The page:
World Of Twist

TrackSingle / Album
The StormCirca YR 55
She's A RainbowCirca YR 55
Blackpool Tower SuiteCirca YRTX 55
Sons Of The StageCirca YR 62
Life And DeathCirca YR 62
SweetsQuality Street
Lose My WayQuality Street
The SpringQuality Street
The SausageCaff Corporation CAFF 16
New Electric Pop And SoulWe Are Icerink

World Of Twist photo 1

World Of Twist (l to r): MC Shells, Andy Hobson, Angela Reilly, Alan “Adge” Frost, Gordon King, Tony Ogden – photo by James Fry



World of Twist playlist



Contributor: Stuart Huggett

With an unfashionable fondness for cabaret and glam rock and an ambitious stage show realised on a shoestring budget, World Of Twist were one of the oddest bands of the Madchester scene. They released only a handful of singles and one flawed album but their brief spell in the spotlight sparked an enduring love among their fans, blossoming into musical and artistic tributes long after the band had split.

World Of Twist’s vinyl debut came in the spring of 1990 when their song The Storm was picked for Home, a diverse compilation of north west bands on the Sheer Joy label. The band’s roots went back to mid-80s Sheffield, however, with a six-piece line-up fronted by James Fry. In retrospect, the Sheffield influence on World Of Twist is huge, with the yearning glamour of ABC (fronted by Fry’s brother Martin), the visual sensibilities of The Human League and the make-do electronics of Cabaret Voltaire all elements of the group’s approach.

By the time they recorded The Storm, the band had moved back to their native Manchester and Fry had left to pursue photography. Drummer Tony Ogden stepped up as singer and co-songwriter with the only other member of the Sheffield line-up to remain, guitarist Gordon King. The group was rebuilt with synth players Andy Hobson, Adge and MC Shells (aka Julia Vesuvius) and visual artist Angela Reilly on board. Signing to Virgin subsidiary Circa, a new version of The Storm was finally released as single in November and promoted with a memorable TV performance on The Word, the lithe, leather-shirted Ogden’s pleas for shelter and understanding swept away in waves of swirling, crashing synths.

On the B-side came the first of World Of Twist’s dives into pop’s forgotten past with a tight cover of the Rolling Stones’ plastic-psych confection She’s A Rainbow. Thanks to the Soup Dragons’ success with their version of I’m Free, adding a baggy twist to the Stones was very much in vogue at the time (Creation Records veteran The Jazz Butcher also got in on the act with a cover of We Love You, credited to the J.B.C., the same year). The song would be one of legendary Manchester producer Martin Hannett’s last recordings before his death, although the band were planning to work with him further, with the chopped up 12″ version still displaying flashes of his playfulness and invention.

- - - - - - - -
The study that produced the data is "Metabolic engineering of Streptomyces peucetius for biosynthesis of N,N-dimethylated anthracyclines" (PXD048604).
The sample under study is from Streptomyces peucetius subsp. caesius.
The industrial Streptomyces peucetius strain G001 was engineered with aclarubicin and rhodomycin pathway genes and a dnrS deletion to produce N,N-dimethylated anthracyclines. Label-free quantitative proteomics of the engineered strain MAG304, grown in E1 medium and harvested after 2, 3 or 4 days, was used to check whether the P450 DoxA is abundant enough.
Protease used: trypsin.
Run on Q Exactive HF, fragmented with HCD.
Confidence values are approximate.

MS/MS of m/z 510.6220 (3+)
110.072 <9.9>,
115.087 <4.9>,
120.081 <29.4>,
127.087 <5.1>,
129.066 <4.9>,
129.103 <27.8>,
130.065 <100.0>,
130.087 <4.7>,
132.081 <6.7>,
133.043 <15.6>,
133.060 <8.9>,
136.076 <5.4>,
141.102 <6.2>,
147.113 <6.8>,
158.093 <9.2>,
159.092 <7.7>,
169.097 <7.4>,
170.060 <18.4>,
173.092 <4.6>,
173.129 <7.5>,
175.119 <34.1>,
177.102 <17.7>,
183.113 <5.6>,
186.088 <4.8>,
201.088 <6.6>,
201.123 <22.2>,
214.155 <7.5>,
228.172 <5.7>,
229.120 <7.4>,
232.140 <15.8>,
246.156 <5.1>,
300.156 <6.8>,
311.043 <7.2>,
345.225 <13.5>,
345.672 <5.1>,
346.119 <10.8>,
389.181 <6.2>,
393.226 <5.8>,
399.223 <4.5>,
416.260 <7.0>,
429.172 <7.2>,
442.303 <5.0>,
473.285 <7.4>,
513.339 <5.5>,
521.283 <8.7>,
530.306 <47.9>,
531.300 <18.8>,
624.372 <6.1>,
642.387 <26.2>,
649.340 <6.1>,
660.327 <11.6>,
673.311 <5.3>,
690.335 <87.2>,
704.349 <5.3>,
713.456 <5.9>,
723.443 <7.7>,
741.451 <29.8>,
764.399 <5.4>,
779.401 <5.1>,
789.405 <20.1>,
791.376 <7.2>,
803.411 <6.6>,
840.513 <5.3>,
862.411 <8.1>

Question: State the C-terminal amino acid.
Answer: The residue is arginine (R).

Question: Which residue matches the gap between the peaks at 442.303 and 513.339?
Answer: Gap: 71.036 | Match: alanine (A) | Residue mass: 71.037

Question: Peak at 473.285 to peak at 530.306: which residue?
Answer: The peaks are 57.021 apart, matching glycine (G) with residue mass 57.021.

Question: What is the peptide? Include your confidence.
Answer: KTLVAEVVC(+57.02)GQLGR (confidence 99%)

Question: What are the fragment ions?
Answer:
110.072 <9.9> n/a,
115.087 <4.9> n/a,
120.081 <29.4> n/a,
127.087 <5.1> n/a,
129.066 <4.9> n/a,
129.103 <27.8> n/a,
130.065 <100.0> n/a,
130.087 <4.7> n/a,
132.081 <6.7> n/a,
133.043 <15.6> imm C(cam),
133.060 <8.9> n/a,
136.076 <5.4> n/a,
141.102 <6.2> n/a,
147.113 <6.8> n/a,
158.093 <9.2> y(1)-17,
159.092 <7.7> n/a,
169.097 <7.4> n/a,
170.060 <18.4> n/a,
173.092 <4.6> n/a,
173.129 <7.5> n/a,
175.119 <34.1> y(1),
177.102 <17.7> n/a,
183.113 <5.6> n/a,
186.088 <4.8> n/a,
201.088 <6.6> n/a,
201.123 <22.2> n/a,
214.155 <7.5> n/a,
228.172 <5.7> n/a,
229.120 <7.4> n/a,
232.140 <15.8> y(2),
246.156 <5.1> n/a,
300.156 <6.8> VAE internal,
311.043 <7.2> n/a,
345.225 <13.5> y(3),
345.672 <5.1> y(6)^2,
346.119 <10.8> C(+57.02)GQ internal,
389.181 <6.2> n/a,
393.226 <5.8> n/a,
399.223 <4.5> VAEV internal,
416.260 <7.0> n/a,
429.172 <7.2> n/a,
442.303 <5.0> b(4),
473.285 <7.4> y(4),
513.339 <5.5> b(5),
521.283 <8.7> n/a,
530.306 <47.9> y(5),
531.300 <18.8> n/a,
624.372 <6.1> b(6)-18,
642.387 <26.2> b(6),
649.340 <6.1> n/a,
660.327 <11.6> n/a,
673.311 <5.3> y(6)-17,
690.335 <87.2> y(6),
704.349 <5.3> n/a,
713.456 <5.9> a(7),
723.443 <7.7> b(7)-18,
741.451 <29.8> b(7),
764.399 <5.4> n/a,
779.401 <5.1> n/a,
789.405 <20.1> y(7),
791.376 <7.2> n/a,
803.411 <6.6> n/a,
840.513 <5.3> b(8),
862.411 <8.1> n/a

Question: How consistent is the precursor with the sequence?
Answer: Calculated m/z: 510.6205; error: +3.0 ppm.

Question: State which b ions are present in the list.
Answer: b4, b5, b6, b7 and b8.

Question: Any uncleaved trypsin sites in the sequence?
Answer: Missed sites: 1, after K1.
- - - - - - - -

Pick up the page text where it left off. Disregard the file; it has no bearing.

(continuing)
In place of a standard remix 12″, World Of Twist released the bold Blackpool Tower Suite. The record’s A-side is a thrilling 10-minute medley, rushing through an untitled opening instrumental, a deliciously daft mid-section hymn to Blackpool Tower itself (“Two miles high, she’s made of steel / And you can see her from the wheel”) and a final crash through The Storm. Even with this epic display of the band’s imagination, the single still couldn’t creep higher than number 42, a position they’d never beat.

With former Clock DVA drummer Nick Sanderson on board, World Of Twist started 1991 as one of the year’s most hotly tipped bands, Record Mirror leading the way with the band’s only music press cover feature. March’s second single Sons Of The Stage was another piece of bonkers genius, a salute to the unifying power of the live experience that worked equally well as a hymn to clubbing (“The floor’s an ocean and this wave is breaking / Your head is gone, your body’s shaking”). More so than the silver foil labyrinth of The Storm, the Sons Of The Stage video highlighted the inventiveness of World Of Twist’s visual ideas, the band performing in caverns of white fur while a wheel emblazoned with the words Rock And Roll spun endlessly behind them.

Sons Of The Stage was coupled with an infectious cover of the Sly Stone-penned Life And Death, recorded variously by Abaco Dream, Joe Hicks and the Chairmen Of The Board. For my money, the remix on the vinyl formats, which included an amusing ‘nude’ picture disc, is the definitive one, although it’s the longer 12″ version (that came out, ironically, only on CD) that’s available today. Plugged with a feature on Snub TV, Sons Of The Stage should have been a big single but again fell short of the top 40.

Nevertheless, for many fans, this was the World Of Twist’s finest moment. Keen followers Noel and Liam Gallagher were among those besotted: Noel considered naming the brothers’ band Sons Of The Stage before settling on Oasis, while for a time they would use it as their intro music at gigs. Liam would eventually cover the song with his group Beady Eye, both live and on the B-side of their debut single Bring The Light.